The movie's measly 5.2 (out of 10) IMDb rating is yanked down due to more than 19,000 men who gave it an average of 4.5, while about 6,000 women rated the movie a respectable 8.1. The next-biggest leap between ratings was the "Sex and the City" movie, based on the famous 1990s-era HBO show. It received an overall rating of 5.5, where men gave it an average of 4.7 compared to 6.5 from women.

Perhaps this is just a case of women being more forgiving online and rating all movies generally more favorably than men. However, Hickey in his FiveThirtyEight analysis found that this wasn't the case for the most popular TV shows. He writes, "Women gave their top 100 shows, on average, a 7.8 rating, about the same score they gave the top 100 male-dominated programs, 8.0. Men gave their top 100 an average score of 8.2 but gave the top 100 female-skewed shows a mere 6.9 average ratings." Though all of these top shows are notable, men consistently rate female-oriented work lower.

Though tastes in films vary widely from person to person, ratings systems such as IMDb hold weight in many critics' circles. Whether conscious of it or not, consumer ratings have the ability to influence the public's perception of a film (at least to some extent).

Oscar-worthiness aside, "Ghostbusters" promised to be a film that, armed with its predominantly female cast, would be a significant step toward diversity within the film industry. According to the data, however, it seems as though its critical fate was already determined long before it hit the silver screen.

The negative perception of female-led films is often based on gender stereotypes and biases that have been ingrained in our society for centuries. For example, the belief that men are more bankable stars than women is rooted in the idea that men are more relatable and universal, while women are seen as niche or only appealing to a female audience.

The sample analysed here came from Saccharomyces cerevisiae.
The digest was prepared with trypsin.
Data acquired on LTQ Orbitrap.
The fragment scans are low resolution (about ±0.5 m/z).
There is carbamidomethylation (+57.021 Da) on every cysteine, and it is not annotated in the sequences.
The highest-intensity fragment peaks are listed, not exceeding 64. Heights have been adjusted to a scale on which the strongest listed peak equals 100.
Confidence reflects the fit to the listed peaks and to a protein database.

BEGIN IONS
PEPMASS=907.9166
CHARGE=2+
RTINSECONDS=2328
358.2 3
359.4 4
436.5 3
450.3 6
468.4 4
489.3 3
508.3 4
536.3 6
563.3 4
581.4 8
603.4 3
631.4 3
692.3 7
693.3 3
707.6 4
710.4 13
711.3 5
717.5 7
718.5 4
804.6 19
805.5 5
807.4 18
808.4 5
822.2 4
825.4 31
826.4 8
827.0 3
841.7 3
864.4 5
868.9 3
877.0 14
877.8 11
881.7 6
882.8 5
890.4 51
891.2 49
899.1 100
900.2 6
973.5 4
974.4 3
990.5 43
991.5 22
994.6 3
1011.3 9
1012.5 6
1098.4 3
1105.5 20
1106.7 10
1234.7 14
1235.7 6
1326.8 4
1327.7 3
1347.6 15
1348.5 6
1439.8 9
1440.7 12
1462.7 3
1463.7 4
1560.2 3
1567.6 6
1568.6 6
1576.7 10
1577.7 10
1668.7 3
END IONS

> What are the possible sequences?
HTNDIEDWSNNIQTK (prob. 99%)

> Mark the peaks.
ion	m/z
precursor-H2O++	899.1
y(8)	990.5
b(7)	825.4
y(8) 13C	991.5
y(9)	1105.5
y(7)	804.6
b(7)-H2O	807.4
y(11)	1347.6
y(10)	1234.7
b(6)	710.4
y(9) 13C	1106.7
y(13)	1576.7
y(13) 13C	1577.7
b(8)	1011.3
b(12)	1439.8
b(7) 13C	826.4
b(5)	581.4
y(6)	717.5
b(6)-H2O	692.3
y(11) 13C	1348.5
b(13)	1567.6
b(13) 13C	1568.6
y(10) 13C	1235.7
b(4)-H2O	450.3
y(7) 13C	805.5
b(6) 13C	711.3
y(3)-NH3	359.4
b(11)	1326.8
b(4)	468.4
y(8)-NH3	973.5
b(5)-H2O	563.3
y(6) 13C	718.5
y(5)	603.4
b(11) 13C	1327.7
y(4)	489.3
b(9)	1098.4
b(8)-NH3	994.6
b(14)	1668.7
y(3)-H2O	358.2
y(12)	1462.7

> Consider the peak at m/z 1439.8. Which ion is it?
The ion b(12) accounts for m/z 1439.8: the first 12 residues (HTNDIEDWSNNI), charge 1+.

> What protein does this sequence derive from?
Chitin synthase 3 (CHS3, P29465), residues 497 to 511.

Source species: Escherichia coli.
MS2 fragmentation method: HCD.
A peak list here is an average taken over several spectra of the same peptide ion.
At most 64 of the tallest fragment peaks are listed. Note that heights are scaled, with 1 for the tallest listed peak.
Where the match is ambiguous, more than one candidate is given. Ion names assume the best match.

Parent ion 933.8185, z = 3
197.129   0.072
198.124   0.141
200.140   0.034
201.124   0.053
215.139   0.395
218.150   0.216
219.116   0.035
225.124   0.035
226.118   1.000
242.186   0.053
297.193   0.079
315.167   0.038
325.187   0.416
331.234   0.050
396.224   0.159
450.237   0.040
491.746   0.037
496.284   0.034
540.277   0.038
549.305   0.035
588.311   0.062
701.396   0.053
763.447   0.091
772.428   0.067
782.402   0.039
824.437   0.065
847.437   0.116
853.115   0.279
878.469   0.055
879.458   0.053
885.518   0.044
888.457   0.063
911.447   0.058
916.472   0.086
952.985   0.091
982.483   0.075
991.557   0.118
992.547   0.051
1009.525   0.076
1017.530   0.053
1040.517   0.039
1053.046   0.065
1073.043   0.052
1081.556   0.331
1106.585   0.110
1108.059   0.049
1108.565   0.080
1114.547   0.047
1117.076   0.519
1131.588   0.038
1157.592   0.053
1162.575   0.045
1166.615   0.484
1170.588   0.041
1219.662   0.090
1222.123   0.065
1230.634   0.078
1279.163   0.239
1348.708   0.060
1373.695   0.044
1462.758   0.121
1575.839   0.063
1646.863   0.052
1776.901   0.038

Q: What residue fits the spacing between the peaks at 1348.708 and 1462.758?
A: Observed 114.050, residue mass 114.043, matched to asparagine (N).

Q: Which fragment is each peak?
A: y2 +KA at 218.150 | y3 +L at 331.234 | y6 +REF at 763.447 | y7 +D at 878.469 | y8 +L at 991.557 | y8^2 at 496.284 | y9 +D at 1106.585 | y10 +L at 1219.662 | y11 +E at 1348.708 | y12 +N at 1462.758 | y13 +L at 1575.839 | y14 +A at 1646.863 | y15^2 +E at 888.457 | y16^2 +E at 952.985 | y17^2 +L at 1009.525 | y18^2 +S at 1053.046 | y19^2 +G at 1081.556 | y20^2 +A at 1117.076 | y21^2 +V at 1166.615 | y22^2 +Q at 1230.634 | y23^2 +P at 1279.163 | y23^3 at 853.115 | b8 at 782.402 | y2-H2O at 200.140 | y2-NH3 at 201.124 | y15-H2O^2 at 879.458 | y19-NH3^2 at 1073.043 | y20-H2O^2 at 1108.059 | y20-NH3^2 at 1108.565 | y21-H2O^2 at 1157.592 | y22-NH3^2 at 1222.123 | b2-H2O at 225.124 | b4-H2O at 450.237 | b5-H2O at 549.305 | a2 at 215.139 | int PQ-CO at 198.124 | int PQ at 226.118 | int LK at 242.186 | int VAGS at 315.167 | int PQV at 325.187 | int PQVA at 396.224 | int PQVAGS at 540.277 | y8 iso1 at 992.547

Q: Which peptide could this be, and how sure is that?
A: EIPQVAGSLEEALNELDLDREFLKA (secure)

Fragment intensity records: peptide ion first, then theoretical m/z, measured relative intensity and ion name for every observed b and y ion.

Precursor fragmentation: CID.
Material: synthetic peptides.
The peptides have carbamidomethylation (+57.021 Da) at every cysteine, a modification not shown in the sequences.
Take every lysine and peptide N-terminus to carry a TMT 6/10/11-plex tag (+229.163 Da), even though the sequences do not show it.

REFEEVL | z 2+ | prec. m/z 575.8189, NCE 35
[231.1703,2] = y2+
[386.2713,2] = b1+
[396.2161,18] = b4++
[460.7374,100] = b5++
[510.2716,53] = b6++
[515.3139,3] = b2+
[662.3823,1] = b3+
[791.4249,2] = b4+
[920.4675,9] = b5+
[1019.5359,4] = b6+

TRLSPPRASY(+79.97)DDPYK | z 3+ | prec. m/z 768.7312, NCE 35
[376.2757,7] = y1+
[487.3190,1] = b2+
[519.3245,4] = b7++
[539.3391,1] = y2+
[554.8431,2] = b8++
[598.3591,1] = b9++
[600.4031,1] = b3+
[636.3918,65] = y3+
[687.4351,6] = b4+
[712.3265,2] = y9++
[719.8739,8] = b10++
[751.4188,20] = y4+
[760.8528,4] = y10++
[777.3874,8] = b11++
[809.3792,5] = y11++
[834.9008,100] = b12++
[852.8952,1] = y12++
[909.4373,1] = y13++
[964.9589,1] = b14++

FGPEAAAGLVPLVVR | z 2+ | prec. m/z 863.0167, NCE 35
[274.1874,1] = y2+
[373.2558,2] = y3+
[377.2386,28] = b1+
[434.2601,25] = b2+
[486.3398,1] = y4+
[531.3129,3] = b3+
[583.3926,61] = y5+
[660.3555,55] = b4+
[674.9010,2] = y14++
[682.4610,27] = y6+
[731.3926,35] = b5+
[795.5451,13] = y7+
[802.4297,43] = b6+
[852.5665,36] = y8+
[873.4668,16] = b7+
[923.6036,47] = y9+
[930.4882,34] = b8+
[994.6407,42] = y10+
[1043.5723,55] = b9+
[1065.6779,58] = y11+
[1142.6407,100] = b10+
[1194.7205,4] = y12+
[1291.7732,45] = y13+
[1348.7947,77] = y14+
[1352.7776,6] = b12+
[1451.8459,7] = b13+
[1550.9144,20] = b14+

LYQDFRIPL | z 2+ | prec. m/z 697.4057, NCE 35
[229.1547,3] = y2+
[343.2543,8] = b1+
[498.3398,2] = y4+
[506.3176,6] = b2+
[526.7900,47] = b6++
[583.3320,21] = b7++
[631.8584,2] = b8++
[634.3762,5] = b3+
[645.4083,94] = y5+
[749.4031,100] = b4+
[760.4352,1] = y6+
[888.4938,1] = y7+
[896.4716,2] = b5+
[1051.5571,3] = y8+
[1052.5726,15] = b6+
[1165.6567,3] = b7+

This stereotype has been perpetuated by the film industry itself, which has historically favored male-driven stories and has been slow to embrace female-driven narratives. As a result, women have been underrepresented both in front of and behind the camera, with fewer opportunities for female filmmakers, writers, and actors.

However, recent years have seen a push for more diverse and inclusive storytelling, with more female filmmakers and writers being given opportunities to tell their stories. This has led to a rise in female-led films and TV shows, many of which have been critically acclaimed and commercially successful.

It's important to note that there is no inherent difference in the quality or appeal of films based on the gender of their lead characters. Rather, the success of a film depends on factors such as the quality of the storytelling, the marketing strategy, and the cultural context in which the film is released. By breaking down gender stereotypes and biases, we can create a more inclusive and equitable film industry that allows for a wider range of stories and perspectives to be told.


Movies & Movie Reviews: The Negative Perception of Female-Led Films